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Irish pronunciation chart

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A summary of contemporary Irish pronunciation

Assembled from:

[1] Teach Yourself Irish (1st editon, 1961, Dillon - o' Cro'ini'n)
[2] Teach Yourself Irish (2nd edition, 1990-something)
[3] The Celtic Languages (1993; ed. MJ Ball)
[4] Foclo'ir po'ca (an G'um series, 1996)
Two Irish dictionaries found in Edinburgh public library, both printed
in Irish script; authors and dates forgotten.


CAPITALS denote spellings
/slashes/ denote phonemic transcriptions
[brackets] denote phonetic transcriptions


All sources agree that there are five long and six short simple
vowels: /a: e: i: o: u:/ and /a e i o u @/. Most long vowels are
marked with an acute accent; thus, if you see a sequence of one or
more vowels with an acute accent, the accented vowel is the one which
is pronounced.

The actual realisations of the vowel sounds are as follows.


/a:/ Open, back, partly rounded between cardinals 5 and 13; next
slender consonants fronted to cardinal 4.

/e:/ Half-close, front, unrounded; cardinal 2.

/i:/ Close, front, unrounded; cardinal 1.

/o:/ Half-close, back, rounded; cardinal 7.

/u:/ Close, back, rounded; cardinal 8.


/a/ Short version of /a:/.

/e/ Half-open, front, unrounded; cardinal 3.

/i/ Short version of /i:/.

/o/ Variously given as cardinal 6 (half-open, back, rounded) or
cardinal 14 (same but unrounded).

/u/ Short version of /u:/.

/@/ Schwa.

Vowels next to nasal consonants (M, N, NN, MH) are nasalised. There
are also four diphthongs: /i@ u@ ai au/; the last two are /@a @u/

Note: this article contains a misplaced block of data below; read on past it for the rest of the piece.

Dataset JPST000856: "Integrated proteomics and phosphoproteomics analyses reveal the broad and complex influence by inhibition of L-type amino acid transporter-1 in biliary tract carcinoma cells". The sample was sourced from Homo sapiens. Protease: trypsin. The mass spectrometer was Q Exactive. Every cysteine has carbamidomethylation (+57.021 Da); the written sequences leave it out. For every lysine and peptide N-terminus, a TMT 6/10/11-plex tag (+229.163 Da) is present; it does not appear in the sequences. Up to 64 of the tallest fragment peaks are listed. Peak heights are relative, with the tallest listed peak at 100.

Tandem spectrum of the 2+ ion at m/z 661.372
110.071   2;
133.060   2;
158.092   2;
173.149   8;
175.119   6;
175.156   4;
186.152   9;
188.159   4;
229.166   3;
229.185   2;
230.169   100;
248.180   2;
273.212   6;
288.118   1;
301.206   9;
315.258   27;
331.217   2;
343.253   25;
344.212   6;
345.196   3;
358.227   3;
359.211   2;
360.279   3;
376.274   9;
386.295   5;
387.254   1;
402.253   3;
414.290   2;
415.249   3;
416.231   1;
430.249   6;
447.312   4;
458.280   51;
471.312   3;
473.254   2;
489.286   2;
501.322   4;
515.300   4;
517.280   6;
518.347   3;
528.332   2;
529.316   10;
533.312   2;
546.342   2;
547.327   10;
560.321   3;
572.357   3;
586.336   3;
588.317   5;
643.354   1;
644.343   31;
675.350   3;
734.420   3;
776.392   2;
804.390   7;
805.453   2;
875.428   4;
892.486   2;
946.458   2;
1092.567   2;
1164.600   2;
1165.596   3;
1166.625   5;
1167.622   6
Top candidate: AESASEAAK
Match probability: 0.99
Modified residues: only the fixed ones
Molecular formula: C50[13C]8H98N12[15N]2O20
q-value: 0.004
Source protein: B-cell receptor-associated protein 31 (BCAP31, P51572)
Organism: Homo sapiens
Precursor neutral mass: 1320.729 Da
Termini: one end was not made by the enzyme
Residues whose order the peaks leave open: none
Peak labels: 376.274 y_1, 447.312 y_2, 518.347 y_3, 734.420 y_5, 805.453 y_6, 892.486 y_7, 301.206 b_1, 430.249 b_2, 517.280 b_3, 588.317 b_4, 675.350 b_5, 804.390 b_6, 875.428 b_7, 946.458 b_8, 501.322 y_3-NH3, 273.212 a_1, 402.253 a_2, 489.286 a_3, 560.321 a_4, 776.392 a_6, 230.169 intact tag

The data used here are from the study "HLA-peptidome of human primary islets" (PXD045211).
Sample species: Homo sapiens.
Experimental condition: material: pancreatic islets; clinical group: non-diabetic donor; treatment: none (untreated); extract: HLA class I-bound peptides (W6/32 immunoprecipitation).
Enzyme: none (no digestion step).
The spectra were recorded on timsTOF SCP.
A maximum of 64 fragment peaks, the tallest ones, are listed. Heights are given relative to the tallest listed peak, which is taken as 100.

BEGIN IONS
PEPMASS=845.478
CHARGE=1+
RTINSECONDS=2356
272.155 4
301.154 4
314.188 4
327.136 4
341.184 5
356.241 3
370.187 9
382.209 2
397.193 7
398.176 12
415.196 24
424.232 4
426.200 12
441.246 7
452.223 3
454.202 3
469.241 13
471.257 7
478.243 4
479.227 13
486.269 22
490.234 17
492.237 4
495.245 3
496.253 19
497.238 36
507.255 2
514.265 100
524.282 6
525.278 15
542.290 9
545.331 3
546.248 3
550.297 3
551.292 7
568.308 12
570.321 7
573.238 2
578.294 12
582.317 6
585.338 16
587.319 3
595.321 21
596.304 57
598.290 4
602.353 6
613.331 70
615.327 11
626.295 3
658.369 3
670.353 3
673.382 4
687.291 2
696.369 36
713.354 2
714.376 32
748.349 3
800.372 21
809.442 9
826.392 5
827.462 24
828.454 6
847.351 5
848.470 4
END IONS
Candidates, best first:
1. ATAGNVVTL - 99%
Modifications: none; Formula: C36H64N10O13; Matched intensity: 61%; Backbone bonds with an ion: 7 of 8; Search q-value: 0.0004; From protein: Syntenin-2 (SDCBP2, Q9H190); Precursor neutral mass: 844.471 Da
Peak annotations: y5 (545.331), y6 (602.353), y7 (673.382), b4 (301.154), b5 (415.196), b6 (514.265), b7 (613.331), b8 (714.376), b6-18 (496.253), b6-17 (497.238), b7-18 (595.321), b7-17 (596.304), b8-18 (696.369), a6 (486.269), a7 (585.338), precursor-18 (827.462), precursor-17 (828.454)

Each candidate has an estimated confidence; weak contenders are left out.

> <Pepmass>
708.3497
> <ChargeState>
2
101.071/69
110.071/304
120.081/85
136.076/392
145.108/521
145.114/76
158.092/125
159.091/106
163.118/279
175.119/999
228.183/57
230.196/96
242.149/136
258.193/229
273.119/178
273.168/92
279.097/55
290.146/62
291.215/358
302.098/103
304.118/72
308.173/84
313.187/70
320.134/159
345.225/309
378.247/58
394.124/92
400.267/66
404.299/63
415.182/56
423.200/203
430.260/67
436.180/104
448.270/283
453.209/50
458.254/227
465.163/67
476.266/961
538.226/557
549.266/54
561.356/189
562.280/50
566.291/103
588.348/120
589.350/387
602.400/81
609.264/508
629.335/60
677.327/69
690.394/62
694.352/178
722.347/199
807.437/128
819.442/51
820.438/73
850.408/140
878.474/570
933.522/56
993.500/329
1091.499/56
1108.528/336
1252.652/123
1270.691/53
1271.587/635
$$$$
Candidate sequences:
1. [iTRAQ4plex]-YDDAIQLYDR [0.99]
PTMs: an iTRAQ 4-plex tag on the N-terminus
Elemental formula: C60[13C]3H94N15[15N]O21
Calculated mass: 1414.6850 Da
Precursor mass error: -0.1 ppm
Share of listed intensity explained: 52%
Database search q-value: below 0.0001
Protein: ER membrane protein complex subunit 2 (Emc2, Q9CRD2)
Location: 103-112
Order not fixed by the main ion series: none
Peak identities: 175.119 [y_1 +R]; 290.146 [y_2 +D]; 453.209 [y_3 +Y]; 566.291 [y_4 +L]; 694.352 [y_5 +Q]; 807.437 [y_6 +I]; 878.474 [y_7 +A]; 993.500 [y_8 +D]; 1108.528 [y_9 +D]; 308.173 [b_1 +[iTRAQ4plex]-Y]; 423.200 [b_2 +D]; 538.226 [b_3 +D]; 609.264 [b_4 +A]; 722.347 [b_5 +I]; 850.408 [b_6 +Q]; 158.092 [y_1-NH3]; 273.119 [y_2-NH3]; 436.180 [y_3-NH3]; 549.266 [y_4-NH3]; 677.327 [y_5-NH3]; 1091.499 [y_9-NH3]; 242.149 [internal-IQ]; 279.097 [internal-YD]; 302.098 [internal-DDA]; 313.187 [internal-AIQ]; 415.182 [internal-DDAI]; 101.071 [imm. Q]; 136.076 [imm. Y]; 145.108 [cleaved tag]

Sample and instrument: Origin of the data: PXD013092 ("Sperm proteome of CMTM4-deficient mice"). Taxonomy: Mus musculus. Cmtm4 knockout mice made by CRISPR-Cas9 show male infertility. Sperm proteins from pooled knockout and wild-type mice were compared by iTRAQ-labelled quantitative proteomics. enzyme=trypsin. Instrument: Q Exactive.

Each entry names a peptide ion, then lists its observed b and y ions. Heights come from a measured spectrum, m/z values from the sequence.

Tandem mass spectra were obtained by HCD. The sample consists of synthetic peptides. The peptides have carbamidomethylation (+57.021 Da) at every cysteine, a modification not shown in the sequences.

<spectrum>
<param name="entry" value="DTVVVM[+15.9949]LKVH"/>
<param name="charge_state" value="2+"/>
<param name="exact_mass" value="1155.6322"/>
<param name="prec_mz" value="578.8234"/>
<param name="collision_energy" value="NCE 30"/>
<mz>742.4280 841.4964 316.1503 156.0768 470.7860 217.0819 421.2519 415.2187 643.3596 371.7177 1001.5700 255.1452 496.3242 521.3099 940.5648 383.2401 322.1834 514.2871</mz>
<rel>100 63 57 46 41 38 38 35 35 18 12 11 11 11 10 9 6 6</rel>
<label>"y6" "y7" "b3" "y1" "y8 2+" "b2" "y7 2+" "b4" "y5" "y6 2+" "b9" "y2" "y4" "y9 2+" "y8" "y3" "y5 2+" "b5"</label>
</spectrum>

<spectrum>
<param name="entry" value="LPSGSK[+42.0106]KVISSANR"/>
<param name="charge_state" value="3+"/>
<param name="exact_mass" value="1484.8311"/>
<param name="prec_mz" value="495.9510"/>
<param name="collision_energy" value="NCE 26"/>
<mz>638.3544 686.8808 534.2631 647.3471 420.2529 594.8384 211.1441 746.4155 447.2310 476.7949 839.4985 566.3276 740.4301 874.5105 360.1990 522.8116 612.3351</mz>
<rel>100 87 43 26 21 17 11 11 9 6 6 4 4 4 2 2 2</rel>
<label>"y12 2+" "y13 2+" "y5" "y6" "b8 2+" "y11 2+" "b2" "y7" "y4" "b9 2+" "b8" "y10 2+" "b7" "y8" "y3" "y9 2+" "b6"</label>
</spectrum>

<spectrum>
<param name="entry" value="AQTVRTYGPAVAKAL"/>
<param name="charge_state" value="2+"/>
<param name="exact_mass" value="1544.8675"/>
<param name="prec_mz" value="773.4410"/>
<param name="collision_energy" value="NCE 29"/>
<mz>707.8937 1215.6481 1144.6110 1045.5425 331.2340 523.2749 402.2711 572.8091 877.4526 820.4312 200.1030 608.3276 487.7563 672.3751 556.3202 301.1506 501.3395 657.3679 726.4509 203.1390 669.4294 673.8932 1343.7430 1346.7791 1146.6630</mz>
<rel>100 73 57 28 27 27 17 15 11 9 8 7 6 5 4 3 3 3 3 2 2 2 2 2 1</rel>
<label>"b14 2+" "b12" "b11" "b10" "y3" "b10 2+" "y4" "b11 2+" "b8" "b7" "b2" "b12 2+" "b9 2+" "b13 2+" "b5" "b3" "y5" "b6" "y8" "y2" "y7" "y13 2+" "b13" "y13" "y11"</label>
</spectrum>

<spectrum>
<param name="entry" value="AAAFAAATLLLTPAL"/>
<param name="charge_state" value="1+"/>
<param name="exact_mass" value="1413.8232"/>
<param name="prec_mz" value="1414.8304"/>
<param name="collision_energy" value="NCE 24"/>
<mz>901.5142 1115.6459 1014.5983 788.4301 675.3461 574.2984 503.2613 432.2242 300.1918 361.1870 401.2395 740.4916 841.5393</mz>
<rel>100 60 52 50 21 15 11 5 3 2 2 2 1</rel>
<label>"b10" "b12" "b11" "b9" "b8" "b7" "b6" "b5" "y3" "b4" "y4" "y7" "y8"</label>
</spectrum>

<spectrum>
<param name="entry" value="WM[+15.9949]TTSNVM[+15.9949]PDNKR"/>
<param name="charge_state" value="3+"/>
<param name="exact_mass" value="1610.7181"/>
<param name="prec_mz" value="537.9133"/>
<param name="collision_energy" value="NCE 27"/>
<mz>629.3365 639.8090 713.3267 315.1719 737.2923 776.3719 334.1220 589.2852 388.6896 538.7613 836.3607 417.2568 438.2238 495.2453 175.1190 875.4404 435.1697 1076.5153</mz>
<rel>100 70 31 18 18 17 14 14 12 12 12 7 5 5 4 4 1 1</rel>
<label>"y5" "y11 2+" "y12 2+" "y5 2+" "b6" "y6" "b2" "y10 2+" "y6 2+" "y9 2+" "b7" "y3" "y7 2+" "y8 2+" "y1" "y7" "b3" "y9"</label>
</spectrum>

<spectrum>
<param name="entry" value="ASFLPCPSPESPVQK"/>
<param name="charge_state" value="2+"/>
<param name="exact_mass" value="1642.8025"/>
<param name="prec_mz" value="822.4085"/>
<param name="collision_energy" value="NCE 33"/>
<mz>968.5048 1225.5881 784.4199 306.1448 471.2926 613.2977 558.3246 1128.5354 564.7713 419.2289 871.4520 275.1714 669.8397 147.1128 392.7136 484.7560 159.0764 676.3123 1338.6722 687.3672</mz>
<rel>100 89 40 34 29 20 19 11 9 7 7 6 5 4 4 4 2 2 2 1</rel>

accoring to [3].


This is where it gets complicated. To quote [1]:

"When a consonant is between vowels, the following vowel predominates
and a slender vowel is inserted before a slender consonant, a broad
vowel before a broad consonant." The extra vowels are called _glides_.

But from [3]:

"In many cases the balance between vowel and glide has become upset so
that the former glide is now the principal vowel sound and there is a
contrast in sound between the initial consonant and the following

In other words, in many groups of unaccented vowels the vowel which is
actually pronounced varies from word to word. This summary should help
matters somewhat.

Written	Pronounced
-------	----------

ae(i)	/e/
ai	Usually /a/, sometimes /e/ or /i/; /@/ when unstressed
ao	/e:/ in Munster, /i:/ in Connacht and Ulster
aoi	/i:/

ea	Most usually /a/, occasionally /e/
eai	/a/
ei	/e/
eo(i)	/o:/

ia	/i@/
iai	/ie/ according to [1]
io	Commonly /i/; sometimes /o/
iu(i)	/u/

oi	/o/; sometimes /e/ or /i/, especially when initial

ua	/u@/; sometimes /o:/ according to [2]
uai	/ue/ according to [1]
ui	/u/ or /i/

Now for the really awkward bits...

All vowels are raised and fronted in slender environments and lowered
and backed in broad environments (paraphrased from [3]).

Short A and O before M NN LL NG at the end of a syllable (i.e. not
immediately followed by a vowel) are pronounced /au/. In general,